Sometimes DC (at high voltages) is used for power transmission. I think AC is used, where it is used, because conversion between (typically very high) transmission voltage and the much lower voltages convenient for actual use is easy by means of transformers; transformers only work for AC. (Because they depend on electromagnetic induction, which works on the principle that changes in current produce magnetic fields and changes in magnetic field produce currents.) I don't know whether AC or DC would be a better choice if we were starting from scratch now, but both systems were proposed and tried very early in the history of electrical power generation and I'm pretty sure all the obvious arguments on both sides were aired right from the start.

When a device "consumes" electrical energy it isn't absorbing electrons. (In that case it would have to accumulate a large electrical charge. That's usually a Bad Thing.) It's absorbing (or using in some other way) energy carried in the electric field. It might help to imagine a system that transmits energy hydraulically instead, with every household equipped with high-pressure pipes, with a constant flow of water maintained by the water-power company, and operating its equipment using turbines. These wouldn't consume water unless there were a leak; instead they would take in fast-moving water and return slower-moving water to the system. An "AC" hydraulic system would have water moving to and fro in the pipes; again, the water wouldn't be consumed, but energy would be transferred from the water-pipes to the devices being operated. Powering things with electricity is similar.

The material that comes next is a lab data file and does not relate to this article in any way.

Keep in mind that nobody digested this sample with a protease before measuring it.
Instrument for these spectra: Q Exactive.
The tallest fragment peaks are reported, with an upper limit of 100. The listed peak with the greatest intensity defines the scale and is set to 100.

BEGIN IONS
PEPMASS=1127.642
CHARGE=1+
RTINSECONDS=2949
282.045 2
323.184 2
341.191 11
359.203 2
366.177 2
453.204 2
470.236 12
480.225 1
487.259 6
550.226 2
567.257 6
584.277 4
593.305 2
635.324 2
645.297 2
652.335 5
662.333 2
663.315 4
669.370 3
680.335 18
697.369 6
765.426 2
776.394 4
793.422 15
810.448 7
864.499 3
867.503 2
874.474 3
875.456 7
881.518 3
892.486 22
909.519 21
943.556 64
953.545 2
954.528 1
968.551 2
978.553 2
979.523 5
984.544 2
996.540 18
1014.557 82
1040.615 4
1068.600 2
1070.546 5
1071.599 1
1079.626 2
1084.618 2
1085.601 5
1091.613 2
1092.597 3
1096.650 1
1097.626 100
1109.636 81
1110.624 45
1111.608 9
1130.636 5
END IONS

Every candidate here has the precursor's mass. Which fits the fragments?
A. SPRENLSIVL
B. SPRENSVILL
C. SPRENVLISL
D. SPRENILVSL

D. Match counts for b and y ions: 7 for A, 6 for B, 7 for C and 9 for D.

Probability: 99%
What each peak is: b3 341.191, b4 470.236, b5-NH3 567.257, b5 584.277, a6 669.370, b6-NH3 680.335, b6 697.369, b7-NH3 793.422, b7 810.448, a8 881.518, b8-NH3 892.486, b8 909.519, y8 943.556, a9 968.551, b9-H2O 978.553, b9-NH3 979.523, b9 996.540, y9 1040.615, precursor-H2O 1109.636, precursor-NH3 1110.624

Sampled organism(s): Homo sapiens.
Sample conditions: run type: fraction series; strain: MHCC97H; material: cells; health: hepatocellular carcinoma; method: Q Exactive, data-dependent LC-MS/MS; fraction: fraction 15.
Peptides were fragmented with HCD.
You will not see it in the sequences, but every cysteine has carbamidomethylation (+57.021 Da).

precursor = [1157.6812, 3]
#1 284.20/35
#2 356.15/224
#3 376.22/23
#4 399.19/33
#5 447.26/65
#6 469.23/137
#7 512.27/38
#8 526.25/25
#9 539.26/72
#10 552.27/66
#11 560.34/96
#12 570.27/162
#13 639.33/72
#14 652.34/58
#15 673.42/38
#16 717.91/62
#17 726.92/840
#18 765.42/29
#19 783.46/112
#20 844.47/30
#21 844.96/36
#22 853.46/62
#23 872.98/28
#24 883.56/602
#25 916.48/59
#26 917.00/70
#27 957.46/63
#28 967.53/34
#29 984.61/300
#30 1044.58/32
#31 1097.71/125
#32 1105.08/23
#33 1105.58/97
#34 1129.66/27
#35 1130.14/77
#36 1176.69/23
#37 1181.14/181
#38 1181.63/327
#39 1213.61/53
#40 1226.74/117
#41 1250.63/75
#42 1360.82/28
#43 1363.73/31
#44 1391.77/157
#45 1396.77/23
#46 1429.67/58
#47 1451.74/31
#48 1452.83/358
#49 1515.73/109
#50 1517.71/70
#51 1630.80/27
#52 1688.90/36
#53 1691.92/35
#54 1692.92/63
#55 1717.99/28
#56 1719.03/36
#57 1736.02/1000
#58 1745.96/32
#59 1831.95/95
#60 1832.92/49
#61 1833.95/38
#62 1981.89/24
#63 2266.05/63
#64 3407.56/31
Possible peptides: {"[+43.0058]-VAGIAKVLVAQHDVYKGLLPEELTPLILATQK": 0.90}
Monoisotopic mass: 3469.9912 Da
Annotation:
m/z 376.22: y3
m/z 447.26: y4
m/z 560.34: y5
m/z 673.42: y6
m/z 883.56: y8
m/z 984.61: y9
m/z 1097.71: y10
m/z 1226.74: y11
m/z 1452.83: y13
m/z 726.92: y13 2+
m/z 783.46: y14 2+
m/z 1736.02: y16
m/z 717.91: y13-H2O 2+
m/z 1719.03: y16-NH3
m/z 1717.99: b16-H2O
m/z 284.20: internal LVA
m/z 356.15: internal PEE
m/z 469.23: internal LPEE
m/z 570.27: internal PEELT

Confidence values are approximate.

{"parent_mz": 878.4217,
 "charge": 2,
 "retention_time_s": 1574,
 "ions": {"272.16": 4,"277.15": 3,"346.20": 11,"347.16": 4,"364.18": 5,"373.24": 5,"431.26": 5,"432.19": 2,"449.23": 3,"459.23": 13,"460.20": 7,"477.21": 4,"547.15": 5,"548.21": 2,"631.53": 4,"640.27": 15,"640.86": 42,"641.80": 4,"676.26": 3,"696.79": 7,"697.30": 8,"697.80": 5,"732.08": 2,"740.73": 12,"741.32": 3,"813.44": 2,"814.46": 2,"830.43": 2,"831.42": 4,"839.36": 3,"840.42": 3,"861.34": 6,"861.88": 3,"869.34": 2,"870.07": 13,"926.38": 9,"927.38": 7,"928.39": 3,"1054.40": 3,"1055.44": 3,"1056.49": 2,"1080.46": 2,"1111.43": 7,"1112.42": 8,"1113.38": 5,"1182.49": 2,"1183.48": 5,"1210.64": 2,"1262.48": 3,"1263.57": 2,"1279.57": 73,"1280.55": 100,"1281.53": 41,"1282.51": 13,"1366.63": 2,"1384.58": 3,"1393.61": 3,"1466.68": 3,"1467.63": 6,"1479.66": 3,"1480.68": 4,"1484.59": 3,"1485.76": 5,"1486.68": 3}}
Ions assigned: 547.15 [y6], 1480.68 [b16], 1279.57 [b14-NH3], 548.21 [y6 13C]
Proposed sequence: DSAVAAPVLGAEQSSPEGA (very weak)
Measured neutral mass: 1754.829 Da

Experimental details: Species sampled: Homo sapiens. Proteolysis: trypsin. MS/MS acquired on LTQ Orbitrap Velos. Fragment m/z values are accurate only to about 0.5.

Perhaps you already know this, but some of your statements made me think you don't. In an electric circuit, individual electrons do not move from the start to the end at the speed of light. Instead, they move much more slowly. This is true regardless of whether the current is AC or DC.

The thing that travels at the speed of light is the *information* that a push has happened. There's an analogy to a tube of ping-pong balls, where pushing on one end will cause the ball at the other end to move very soon, even though no individual ball is moving very quickly.


I think Bill Beaty's page on electricity might be what you're looking for. Here's a joking teaser which shows the kinds of questions he's trying to answer: